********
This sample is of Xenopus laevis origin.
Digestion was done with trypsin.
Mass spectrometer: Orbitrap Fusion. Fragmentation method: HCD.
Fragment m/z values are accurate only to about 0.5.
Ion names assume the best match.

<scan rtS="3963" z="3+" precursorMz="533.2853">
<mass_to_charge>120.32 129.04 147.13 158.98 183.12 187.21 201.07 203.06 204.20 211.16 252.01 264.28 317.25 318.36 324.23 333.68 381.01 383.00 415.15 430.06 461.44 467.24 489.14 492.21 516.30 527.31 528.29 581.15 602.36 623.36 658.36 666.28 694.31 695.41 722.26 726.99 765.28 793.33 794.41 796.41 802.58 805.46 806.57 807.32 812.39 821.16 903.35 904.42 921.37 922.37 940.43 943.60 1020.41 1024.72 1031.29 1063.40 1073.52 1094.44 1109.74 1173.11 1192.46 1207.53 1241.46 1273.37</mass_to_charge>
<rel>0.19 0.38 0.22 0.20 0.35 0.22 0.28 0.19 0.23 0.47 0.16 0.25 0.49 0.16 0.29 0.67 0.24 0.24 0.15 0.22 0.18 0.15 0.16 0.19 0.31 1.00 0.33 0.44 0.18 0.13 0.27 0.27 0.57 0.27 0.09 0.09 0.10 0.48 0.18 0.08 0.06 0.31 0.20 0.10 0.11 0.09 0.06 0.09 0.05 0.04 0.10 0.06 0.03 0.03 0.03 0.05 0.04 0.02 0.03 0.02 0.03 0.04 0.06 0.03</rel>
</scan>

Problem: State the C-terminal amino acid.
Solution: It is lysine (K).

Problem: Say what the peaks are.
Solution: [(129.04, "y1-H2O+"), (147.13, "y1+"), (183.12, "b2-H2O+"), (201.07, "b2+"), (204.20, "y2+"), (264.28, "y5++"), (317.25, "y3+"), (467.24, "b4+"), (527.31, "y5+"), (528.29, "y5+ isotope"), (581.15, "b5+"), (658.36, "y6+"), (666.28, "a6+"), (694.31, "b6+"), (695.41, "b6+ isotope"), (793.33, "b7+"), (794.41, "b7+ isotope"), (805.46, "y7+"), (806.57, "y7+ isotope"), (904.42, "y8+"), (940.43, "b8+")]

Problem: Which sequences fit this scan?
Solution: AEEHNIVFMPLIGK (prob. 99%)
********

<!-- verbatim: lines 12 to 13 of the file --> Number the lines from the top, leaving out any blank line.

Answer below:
Problem: Say what the peaks are.
Solution: [(129.04, "y1-H2O+"), (147.13, "y1+"), (183.12, "b2-H2O+"), (201.07, "b2+"), (204.20, "y2+"), (264.28, "y5++"), (317.25, "y3+"), (467.24, "b4+"), (527.31, "y5+"), (528.29, "y5+ isotope"), (581.15, "b5+"), (658.36, "y6+"), (666.28, "a6+"), (694.31, "b6+"), (695.41, "b6+ isotope"), (793.33, "b7+"), (794.41, "b7+ isotope"), (805.46, "y7+"), (806.57, "y7+ isotope"), (904.42, "y8+"), (940.43, "b8+")]